Here, I sit at my PC at night – Blogging, chatting or emailing online to friends, etc… anything to pass the time. It gets hard to sleep some nights. There is a lot of tightness in the scalp and temples. My head really itches everywhere, especially where they grafted in new hair (See photo notes).

This is my room – at least the clean part I am going to let any of you see right now. {giggles}

(Photo Above) Behind me is a long cork board filled with mementos from friends and people touched by my efforts from PinkEssence and my Blogs online. Thanks everyone who took the time – you’ve touched my life too. *sigh*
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Transgender Access to Health Care

I want to start off by just apologizing for being a little haphazard in my posting here. I am hoping to get on a more regular posting schedule. I have had a lot of different things going on, and I have had a lot that I have wanted to write about but little time to do it. I do appreciate those who have stopped by to see what is going on here, and I look forward to writing more and engaging in some discussions of the topics and issues.

I just got off the Town-Hall conference call with Donna Rose, Jamison Green, and Becky Allison. I thought it was a good start, and I hope there can be more opportunities for our community to come together like this. I think one of the major benefits of calls like this is the breaking down of economic barriers. Today’s topic was essentially health care, and underlying the need for coverage is the need to break down economic barriers. Far too many in our community are unemployed or underemployed. For many, making the journey to a conference may not be possible for economic reasons. Calls such as this will help those members of the community to be able to reach out and interact with the Transgender community at large. I think this will also be of value to those who may live where there is no trans community to speak of.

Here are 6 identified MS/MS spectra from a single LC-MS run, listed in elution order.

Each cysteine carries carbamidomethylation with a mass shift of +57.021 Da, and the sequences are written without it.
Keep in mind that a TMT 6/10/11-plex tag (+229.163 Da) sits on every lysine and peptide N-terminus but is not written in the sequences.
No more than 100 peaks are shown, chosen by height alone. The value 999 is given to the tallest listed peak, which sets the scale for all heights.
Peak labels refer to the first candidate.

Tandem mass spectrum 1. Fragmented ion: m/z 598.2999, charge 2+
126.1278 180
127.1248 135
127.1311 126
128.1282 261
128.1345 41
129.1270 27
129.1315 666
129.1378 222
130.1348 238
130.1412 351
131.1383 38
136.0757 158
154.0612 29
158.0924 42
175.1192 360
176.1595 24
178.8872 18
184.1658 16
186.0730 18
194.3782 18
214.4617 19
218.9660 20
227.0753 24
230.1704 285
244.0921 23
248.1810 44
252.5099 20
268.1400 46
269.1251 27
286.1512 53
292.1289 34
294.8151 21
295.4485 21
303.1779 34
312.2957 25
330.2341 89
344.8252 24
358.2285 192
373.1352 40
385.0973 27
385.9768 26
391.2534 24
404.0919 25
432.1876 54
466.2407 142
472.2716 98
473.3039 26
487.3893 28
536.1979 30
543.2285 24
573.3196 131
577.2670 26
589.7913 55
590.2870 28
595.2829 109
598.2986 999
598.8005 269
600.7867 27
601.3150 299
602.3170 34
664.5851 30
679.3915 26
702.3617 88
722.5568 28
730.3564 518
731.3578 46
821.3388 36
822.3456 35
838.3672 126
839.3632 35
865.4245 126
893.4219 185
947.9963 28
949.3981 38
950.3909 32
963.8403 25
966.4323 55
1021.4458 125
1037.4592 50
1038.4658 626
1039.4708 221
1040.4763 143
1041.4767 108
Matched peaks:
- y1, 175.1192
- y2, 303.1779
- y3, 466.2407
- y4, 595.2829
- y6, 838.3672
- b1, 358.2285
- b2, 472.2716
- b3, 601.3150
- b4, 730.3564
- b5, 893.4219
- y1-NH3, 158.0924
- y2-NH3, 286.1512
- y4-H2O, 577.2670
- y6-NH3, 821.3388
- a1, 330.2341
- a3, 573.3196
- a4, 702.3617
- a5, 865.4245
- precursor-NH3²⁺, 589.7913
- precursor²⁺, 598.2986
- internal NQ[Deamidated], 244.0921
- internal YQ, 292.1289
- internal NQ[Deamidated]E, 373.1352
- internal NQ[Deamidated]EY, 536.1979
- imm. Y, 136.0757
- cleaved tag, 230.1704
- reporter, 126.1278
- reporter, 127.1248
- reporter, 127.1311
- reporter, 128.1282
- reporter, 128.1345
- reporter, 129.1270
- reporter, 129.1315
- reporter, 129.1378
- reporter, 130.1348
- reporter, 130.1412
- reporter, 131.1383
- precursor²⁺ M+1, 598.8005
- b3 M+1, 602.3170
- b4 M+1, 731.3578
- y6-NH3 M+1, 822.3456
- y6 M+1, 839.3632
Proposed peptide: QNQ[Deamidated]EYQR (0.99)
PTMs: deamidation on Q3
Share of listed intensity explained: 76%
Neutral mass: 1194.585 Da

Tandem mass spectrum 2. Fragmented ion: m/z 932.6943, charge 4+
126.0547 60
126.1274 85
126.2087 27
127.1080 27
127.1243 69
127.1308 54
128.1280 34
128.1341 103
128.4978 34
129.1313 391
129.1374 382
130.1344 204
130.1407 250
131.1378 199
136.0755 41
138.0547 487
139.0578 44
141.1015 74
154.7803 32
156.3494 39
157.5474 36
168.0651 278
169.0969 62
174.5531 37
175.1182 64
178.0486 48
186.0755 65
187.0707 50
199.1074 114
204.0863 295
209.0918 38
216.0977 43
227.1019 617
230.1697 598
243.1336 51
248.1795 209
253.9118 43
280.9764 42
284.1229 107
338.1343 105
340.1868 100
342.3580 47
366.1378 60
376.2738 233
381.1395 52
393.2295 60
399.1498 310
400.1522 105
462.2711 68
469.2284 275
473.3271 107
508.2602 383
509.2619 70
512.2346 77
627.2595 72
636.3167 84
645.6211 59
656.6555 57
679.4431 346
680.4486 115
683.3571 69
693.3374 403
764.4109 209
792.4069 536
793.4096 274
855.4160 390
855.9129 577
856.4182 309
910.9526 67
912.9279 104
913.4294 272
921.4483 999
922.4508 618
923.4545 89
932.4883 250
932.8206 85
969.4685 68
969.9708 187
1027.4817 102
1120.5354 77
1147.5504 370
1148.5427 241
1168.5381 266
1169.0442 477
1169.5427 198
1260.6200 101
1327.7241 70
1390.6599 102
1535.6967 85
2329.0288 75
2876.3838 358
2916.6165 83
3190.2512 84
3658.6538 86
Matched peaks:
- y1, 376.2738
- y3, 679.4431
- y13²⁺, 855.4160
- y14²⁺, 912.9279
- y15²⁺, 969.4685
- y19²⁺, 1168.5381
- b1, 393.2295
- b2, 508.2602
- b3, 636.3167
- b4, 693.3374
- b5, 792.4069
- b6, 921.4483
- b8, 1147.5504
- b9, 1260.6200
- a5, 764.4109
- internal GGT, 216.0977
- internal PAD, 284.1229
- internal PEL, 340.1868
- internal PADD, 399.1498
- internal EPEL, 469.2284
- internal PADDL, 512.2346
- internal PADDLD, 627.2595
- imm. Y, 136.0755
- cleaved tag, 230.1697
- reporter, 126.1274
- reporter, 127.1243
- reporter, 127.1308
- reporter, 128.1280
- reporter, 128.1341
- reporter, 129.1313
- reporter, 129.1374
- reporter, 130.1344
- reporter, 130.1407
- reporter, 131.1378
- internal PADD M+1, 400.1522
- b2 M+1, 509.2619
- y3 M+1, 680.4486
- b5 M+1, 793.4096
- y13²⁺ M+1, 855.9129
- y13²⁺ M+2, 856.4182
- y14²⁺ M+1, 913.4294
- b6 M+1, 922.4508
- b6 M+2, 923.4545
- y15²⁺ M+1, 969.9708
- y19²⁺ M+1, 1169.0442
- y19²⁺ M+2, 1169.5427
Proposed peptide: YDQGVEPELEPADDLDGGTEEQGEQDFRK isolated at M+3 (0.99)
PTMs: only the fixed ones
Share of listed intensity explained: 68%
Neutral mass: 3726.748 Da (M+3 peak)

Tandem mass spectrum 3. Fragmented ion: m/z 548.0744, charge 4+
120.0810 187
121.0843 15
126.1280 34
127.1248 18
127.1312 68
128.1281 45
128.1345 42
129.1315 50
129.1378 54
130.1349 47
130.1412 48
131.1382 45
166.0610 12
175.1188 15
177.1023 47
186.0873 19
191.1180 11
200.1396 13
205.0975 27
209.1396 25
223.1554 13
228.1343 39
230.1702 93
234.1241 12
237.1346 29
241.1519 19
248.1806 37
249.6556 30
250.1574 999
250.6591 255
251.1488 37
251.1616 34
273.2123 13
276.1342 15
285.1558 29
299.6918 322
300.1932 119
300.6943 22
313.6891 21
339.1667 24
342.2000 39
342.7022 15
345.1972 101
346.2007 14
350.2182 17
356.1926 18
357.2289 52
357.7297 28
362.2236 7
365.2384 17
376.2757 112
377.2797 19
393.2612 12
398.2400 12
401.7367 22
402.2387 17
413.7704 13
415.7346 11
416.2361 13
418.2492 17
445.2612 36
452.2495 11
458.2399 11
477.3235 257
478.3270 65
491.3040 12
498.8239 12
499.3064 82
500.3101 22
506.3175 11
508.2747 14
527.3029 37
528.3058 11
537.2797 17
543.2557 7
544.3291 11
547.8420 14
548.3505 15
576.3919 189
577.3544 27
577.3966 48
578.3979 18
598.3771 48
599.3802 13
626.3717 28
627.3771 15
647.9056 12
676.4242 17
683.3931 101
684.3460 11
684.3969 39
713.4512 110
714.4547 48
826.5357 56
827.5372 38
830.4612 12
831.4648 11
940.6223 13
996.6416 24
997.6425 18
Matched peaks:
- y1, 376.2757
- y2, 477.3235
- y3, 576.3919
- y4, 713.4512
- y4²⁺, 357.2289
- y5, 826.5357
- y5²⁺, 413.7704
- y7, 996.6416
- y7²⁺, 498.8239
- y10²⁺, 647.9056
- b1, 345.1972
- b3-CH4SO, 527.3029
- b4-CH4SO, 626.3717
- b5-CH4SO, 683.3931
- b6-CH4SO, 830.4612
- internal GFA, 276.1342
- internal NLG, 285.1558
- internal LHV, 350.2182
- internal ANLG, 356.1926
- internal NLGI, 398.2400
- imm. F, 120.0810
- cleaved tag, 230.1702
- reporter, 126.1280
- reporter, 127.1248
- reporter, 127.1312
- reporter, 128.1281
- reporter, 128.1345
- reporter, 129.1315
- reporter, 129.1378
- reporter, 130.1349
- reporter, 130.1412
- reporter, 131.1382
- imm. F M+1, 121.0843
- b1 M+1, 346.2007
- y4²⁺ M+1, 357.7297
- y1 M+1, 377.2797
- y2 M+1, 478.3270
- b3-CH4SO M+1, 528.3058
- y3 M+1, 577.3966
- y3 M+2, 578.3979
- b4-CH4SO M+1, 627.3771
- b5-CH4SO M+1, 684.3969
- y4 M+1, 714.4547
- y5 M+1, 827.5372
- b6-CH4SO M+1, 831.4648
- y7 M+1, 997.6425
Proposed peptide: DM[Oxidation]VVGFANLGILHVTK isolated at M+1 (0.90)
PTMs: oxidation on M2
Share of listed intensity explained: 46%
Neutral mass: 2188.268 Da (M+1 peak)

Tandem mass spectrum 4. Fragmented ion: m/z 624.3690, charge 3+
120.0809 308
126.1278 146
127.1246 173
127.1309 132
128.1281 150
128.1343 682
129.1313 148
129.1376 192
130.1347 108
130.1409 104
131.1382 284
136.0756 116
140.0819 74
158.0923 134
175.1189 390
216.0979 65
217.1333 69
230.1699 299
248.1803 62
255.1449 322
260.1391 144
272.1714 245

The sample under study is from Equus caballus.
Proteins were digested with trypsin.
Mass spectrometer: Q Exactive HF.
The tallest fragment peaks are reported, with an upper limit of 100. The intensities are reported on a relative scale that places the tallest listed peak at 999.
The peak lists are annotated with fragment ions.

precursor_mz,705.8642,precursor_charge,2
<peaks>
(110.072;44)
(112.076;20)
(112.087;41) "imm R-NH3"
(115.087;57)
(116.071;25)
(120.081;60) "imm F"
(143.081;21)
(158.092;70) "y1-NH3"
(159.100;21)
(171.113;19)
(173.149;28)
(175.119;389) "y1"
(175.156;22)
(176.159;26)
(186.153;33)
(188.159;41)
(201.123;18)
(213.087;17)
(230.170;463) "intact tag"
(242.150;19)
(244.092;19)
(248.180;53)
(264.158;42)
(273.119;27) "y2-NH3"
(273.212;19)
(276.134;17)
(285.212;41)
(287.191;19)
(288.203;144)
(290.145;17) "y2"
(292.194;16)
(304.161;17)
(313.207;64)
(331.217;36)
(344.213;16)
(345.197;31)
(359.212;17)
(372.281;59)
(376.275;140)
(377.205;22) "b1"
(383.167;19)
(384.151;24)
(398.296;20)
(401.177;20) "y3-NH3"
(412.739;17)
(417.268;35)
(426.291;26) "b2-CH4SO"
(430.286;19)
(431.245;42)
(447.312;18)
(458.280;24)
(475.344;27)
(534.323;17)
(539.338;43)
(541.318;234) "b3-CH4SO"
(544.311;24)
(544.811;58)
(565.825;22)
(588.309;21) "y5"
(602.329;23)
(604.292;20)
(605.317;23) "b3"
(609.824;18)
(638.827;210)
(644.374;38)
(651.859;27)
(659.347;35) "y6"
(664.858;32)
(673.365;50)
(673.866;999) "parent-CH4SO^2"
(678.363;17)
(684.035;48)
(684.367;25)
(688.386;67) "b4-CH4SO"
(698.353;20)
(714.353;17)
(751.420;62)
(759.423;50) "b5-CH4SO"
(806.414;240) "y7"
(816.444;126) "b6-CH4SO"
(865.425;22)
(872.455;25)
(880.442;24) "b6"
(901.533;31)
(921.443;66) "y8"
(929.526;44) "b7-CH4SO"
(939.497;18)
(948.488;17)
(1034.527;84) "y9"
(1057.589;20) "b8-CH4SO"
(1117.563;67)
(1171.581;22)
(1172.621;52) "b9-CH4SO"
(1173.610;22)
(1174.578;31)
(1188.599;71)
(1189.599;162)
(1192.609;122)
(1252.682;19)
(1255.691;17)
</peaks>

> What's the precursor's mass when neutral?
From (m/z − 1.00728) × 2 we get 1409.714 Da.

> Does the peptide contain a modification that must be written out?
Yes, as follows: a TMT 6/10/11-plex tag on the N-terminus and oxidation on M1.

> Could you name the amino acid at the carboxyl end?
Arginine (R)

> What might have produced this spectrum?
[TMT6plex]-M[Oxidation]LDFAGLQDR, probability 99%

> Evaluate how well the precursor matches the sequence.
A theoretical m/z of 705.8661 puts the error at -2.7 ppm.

Now on to the topic. I think most of us have heard about the AMA resolution in June and the WPATH statement in July. These were both significant statements. I would like to start with the AMA statement, which was actually three statements related to removing barriers to careremoving insurance barriers, and removing financial barriers. The one thing that struck me was the repeated use of GID throughout the statements. They did, however, reference GID as a medical condition, and referenced not only the DSM but also the ICD. Now, I was not familiar with the ICD until this evening. I would appreciate information about it if anyone knows a little more about it, and how GID is treated in the ICD. I think that it is positive that the AMA referred to GID as a medical condition as opposed to a mental disorder. I am curious about how this statement in conjunction with the WPATH statement and other papers could serve to help legitimize our need for treatment if GID were removed from the DSM.

I am behind Kelley Winters’ efforts, my only concern being that we have another avenue by which can can continue to gain the medical treatments necessary to transition. I know some have argued that they do not want to be medicalized. To those I would argue, how can one justify medical treatment in the absence of a medical condition. I want to be medicalized, I just don’t want to be pathologized. I believe that part of our process towards equal health coverage is strengthening the medical need and the recognition of GID in the medical community as a medical condition.